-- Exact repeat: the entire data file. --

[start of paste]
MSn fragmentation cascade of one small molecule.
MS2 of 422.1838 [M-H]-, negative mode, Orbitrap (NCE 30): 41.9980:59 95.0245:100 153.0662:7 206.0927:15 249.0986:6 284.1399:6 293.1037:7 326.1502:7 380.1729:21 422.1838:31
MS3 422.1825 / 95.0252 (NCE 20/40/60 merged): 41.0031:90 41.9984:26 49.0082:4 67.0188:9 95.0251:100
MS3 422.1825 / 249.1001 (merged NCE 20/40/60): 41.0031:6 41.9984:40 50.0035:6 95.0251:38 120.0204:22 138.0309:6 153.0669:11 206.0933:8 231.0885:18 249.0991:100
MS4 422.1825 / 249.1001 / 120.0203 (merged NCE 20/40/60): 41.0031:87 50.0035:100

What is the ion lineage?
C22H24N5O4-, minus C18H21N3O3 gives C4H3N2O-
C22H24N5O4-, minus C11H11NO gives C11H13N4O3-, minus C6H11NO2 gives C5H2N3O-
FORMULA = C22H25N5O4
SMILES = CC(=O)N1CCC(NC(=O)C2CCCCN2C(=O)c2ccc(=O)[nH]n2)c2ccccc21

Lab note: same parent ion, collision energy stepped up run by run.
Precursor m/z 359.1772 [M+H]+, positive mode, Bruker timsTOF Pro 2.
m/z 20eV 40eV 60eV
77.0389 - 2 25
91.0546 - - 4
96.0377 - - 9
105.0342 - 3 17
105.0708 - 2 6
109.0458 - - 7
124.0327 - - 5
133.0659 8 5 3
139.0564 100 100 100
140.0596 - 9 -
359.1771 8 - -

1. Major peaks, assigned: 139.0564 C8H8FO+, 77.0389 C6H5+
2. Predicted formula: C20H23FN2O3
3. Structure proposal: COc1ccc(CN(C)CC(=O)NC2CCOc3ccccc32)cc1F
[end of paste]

MSn fragmentation cascade of one small molecule.
MS2 of 422.1838 [M-H]-, negative mode, Orbitrap (NCE 30): 41.9980:59 95.0245:100 153.0662:7 206.0927:15 249.0986:6 284.1399:6 293.1037:7 326.1502:7 380.1729:21 422.1838:31
MS3 422.1825 / 95.0252 (NCE 20/40/60 merged): 41.0031:90 41.9984:26 49.0082:4 67.0188:9 95.0251:100
MS3 422.1825 / 249.1001 (merged NCE 20/40/60): 41.0031:6 41.9984:40 50.0035:6 95.0251:38 120.0204:22 138.0309:6 153.0669:11 206.0933:8 231.0885:18 249.0991:100
MS4 422.1825 / 249.1001 / 120.0203 (merged NCE 20/40/60): 41.0031:87 50.0035:100

What is the ion lineage?
C22H24N5O4-, minus C18H21N3O3 gives C4H3N2O-
C22H24N5O4-, minus C11H11NO gives C11H13N4O3-, minus C6H11NO2 gives C5H2N3O-
FORMULA = C22H25N5O4
SMILES = CC(=O)N1CCC(NC(=O)C2CCCCN2C(=O)c2ccc(=O)[nH]n2)c2ccccc21

Lab note: same parent ion, collision energy stepped up run by run.
Precursor m/z 359.1772 [M+H]+, positive mode, Bruker timsTOF Pro 2.
m/z 20eV 40eV 60eV
77.0389 - 2 25
91.0546 - - 4
96.0377 - - 9
105.0342 - 3 17
105.0708 - 2 6
109.0458 - - 7
124.0327 - - 5
133.0659 8 5 3
139.0564 100 100 100
140.0596 - 9 -
359.1771 8 - -

1. Major peaks, assigned: 139.0564 C8H8FO+, 77.0389 C6H5+
2. Predicted formula: C20H23FN2O3
3. Structure proposal: COc1ccc(CN(C)CC(=O)NC2CCOc3ccccc32)cc1F